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Semantic memory refers to knowledge about people, objects, actions, relations, self, and culture acquired through experience. The neural systems that store and retrieve this information have been studied for many years, but a consensus regarding their identity has not been reached. Using strict inclusion criteria, we analyzed 120 functional neuroimaging(More)
Functional organization of the lateral temporal cortex in humans is not well understood. We recorded blood oxygenation signals from the temporal lobes of normal volunteers using functional magnetic resonance imaging during stimulation with unstructured noise, frequency-modulated (FM) tones, reversed speech, pseudowords and words. For all conditions,(More)
Task-induced deactivation (TID) refers to a regional decrease in blood flow during an active task relative to a "resting" or "passive" baseline. We tested the hypothesis that TID results from a reallocation of processing resources by parametrically manipulating task difficulty within three factors: target discriminability, stimulus presentation rate, and(More)
Localized, task-induced decreases in cerebral blood flow are a frequent finding in functional brain imaging research but remain poorly understood. One account of these phenomena postulates processes ongoing during conscious, resting states that are interrupted or inhibited by task performance. Psychological evidence suggests that conscious humans are(More)
Functional magnetic resonance imaging (FMRI) was used to identify candidate language processing areas in the intact human brain. Language was defined broadly to include both phonological and lexical-semantic functions and to exclude sensory, motor, and general executive functions. The language activation task required phonetic and semantic analysis of(More)
Semantic memory includes all acquired knowledge about the world and is the basis for nearly all human activity, yet its neurobiological foundation is only now becoming clear. Recent neuroimaging studies demonstrate two striking results: the participation of modality-specific sensory, motor, and emotion systems in language comprehension, and the existence of(More)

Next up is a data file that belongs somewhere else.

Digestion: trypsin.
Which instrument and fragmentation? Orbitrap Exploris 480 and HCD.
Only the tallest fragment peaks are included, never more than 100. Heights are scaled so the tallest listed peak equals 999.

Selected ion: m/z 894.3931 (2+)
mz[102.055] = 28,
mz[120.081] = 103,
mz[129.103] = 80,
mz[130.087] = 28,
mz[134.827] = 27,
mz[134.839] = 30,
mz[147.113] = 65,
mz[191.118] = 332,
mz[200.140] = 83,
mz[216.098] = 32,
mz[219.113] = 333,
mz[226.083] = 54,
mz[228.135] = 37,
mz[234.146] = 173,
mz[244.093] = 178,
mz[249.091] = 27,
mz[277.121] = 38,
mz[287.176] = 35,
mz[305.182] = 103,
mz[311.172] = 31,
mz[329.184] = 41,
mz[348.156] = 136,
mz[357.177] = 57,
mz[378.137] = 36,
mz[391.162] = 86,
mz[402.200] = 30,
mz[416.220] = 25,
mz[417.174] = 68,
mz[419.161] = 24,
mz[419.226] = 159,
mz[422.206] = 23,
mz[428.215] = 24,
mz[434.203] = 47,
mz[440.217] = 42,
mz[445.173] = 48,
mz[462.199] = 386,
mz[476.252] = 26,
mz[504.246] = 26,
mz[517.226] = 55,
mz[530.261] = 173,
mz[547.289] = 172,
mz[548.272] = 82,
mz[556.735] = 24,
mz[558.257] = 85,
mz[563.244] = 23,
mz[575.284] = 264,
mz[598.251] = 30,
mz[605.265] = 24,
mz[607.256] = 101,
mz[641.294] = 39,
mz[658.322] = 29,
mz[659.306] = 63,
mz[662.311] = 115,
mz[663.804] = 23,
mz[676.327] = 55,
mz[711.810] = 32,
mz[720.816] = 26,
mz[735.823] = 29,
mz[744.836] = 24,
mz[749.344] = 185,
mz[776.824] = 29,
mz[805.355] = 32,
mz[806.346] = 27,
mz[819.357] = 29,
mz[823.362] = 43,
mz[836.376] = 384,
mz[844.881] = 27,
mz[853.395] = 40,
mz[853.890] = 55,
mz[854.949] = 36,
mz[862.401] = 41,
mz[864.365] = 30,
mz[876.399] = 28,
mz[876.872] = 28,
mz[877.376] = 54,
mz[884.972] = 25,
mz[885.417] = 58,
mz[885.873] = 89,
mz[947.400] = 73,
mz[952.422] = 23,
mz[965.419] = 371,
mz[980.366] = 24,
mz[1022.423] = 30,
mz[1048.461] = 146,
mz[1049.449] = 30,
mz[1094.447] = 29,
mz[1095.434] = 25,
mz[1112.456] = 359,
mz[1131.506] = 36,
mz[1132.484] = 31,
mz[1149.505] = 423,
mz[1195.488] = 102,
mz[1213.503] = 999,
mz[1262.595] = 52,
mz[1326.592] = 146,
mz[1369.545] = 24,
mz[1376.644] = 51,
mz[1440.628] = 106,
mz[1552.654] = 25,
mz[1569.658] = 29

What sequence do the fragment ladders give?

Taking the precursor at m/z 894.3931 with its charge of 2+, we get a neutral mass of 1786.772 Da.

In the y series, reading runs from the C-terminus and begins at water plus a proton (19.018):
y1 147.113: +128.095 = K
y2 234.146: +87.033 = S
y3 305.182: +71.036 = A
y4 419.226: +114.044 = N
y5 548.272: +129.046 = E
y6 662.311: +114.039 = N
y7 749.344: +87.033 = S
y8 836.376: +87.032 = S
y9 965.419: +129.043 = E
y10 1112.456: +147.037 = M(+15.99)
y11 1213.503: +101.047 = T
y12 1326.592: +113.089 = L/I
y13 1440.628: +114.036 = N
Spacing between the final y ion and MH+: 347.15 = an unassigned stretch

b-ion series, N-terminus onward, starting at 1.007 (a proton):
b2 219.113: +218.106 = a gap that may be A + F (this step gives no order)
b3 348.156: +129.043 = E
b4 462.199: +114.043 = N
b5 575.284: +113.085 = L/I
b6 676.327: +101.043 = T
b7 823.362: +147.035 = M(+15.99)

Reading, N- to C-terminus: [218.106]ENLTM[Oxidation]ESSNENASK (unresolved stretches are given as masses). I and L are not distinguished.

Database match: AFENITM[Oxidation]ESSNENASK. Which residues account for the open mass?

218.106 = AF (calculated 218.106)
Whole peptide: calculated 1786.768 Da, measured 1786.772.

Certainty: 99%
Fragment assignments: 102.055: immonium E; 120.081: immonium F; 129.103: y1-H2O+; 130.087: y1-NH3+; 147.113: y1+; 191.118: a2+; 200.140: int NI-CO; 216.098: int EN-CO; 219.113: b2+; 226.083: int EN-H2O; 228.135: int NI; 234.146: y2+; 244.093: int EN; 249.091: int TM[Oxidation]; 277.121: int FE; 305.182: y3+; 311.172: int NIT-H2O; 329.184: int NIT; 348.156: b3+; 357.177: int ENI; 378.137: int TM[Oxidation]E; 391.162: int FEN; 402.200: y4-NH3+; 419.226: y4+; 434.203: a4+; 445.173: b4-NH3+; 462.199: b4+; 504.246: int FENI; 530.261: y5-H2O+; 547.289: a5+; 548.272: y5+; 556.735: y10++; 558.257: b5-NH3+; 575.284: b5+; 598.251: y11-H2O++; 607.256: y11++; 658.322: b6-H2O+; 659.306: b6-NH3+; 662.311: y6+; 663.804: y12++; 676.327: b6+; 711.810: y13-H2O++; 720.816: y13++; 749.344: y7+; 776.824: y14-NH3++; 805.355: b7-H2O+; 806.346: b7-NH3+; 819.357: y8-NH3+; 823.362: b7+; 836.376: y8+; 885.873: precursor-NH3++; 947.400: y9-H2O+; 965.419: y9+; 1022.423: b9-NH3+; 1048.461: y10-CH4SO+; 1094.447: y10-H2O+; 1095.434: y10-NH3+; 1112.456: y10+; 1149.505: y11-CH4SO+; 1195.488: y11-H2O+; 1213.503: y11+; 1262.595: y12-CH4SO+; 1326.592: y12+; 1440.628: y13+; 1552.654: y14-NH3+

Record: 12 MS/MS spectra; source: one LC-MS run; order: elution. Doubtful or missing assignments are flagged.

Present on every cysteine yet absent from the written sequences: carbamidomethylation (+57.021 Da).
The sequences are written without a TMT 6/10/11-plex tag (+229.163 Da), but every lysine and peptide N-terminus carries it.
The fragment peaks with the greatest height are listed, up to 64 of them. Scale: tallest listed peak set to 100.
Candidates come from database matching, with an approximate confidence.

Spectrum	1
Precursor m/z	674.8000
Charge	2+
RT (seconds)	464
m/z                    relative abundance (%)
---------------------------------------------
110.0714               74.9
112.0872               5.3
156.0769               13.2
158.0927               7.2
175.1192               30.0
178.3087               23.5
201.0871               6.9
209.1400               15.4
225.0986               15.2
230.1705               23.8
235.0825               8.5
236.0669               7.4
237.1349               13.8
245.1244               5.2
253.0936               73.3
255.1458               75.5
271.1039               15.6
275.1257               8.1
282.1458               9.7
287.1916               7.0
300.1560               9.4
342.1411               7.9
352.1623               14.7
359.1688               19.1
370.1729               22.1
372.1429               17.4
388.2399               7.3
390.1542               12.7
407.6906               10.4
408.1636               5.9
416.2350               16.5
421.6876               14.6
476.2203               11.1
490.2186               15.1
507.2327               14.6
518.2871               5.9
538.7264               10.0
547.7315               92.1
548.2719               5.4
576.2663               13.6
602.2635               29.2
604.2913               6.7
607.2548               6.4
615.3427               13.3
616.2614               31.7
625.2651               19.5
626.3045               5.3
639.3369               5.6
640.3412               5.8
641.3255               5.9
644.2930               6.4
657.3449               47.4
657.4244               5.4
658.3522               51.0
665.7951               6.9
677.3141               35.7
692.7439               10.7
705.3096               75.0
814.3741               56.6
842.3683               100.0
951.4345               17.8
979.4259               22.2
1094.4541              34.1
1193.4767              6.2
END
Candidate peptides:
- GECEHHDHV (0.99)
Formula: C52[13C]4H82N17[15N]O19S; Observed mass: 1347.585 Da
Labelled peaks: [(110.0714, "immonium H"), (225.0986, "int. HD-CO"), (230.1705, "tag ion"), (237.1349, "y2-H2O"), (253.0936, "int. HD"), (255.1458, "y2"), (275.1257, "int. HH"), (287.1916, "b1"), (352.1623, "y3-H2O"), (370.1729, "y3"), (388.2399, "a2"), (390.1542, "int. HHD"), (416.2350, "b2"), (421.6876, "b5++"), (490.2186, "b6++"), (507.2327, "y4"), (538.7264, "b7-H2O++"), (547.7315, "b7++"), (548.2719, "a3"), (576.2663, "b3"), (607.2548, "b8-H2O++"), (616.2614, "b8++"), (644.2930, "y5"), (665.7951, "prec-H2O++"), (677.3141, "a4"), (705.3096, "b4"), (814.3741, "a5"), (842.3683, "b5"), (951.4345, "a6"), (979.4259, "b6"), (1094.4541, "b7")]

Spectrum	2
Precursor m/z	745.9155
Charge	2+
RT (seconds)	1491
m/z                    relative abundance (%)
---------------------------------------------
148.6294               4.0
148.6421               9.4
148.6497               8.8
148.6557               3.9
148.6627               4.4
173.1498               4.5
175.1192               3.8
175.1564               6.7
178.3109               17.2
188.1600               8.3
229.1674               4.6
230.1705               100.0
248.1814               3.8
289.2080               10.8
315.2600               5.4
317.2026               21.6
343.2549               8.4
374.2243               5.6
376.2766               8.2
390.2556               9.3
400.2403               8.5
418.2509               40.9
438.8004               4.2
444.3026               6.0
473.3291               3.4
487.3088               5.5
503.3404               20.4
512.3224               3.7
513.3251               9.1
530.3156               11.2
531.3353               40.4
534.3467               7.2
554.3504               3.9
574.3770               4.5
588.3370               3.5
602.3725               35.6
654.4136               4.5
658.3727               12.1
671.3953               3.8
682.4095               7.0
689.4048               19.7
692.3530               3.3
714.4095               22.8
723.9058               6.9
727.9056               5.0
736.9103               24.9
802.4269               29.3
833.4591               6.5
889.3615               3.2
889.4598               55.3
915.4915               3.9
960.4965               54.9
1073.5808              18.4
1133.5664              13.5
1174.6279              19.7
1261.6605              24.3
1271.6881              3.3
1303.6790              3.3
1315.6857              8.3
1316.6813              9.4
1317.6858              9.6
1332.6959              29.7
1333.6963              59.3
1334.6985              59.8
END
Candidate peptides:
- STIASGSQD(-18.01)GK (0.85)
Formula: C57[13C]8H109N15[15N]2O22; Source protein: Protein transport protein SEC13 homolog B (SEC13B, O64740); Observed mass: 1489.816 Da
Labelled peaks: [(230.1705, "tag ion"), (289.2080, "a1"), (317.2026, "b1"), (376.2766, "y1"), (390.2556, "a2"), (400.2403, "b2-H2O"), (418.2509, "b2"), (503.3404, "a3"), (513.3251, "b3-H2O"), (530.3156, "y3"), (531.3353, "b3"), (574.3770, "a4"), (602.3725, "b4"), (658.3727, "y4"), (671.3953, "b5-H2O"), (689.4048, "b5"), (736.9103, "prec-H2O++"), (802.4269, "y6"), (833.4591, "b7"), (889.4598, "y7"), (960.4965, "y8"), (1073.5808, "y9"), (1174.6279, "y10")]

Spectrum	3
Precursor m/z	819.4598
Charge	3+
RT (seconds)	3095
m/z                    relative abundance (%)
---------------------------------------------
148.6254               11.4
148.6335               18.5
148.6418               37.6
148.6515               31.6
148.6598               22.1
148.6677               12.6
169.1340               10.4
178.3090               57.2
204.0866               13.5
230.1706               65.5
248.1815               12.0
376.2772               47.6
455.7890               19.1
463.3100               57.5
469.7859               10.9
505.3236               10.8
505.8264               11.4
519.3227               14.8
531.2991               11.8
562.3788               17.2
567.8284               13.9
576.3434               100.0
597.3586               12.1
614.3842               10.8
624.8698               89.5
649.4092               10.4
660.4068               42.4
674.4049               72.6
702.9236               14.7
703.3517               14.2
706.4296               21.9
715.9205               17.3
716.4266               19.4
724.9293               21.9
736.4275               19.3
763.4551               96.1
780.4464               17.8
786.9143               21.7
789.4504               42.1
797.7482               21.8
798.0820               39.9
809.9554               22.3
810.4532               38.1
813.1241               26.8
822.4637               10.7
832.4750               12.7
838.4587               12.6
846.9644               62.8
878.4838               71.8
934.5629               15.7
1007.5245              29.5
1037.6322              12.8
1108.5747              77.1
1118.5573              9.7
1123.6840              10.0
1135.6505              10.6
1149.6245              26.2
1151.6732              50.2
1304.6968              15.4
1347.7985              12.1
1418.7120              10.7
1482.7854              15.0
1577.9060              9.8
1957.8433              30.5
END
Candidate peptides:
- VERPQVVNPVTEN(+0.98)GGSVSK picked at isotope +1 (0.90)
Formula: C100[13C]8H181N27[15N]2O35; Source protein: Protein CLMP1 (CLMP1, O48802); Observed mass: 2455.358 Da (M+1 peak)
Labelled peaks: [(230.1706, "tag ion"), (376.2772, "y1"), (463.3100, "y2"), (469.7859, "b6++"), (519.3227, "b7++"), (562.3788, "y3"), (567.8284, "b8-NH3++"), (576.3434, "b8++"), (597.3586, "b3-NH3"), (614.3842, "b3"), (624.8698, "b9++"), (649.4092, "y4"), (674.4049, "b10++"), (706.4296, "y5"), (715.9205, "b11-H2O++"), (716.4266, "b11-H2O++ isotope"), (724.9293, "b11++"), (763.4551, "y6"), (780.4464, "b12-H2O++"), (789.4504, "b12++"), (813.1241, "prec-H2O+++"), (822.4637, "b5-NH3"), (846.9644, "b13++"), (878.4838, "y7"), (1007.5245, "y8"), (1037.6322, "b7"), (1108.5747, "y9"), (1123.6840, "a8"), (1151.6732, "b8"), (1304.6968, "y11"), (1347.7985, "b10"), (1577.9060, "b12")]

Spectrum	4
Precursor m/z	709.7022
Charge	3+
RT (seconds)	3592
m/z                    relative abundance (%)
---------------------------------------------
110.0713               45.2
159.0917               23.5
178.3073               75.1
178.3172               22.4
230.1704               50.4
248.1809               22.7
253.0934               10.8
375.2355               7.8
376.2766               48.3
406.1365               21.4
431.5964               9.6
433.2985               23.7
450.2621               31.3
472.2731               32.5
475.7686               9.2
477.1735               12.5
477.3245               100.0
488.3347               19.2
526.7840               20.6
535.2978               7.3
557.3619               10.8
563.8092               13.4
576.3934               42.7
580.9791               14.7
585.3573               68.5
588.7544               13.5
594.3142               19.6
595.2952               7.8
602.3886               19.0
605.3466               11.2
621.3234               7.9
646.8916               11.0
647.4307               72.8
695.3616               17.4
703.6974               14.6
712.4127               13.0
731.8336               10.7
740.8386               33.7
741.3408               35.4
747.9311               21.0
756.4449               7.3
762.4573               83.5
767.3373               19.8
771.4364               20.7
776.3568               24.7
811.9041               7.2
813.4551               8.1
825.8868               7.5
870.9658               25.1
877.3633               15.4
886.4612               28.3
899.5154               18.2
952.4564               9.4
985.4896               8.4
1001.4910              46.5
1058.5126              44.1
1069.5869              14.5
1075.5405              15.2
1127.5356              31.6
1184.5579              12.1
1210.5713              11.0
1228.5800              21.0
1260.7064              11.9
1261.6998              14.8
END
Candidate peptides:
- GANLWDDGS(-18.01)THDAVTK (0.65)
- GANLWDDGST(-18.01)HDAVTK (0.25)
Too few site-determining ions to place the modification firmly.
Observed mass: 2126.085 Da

The organization of tonotopic fields in human auditory cortex was investigated using functional magnetic resonance imaging. Subjects were presented with stochastically alternating multi-tone sequences in six different frequency bands, centered at 200, 400, 800, 1600, 3200, and 6400 Hz. Two mirror-symmetric frequency gradients were found extending along an(More)
People can discriminate real words from nonwords even when the latter are orthographically and phonologically word-like, presumably because words activate specific lexical and/or semantic information. We investigated the neural correlates of this identification process using event-related functional magnetic resonance imaging (fMRI). Participants performed(More)
The pronunciation of irregular words in deep orthographies like English cannot be specified by simple rules. On the other hand, the fact that novel letter strings can be pronounced seems to imply the existence of such rules. These facts motivate dual-route models of word naming, which postulate separate lexical (whole-word) and non-lexical (rule-based)(More)
Memory for famous faces can be used to examine the neural systems underlying retrieval from long-term memory. To date, there have been a limited number of functional neuroimaging investigations examining famous face recognition. In this study, we compared recognition of famous faces to recognition of newly learned faces. Whole-brain, event-related(More)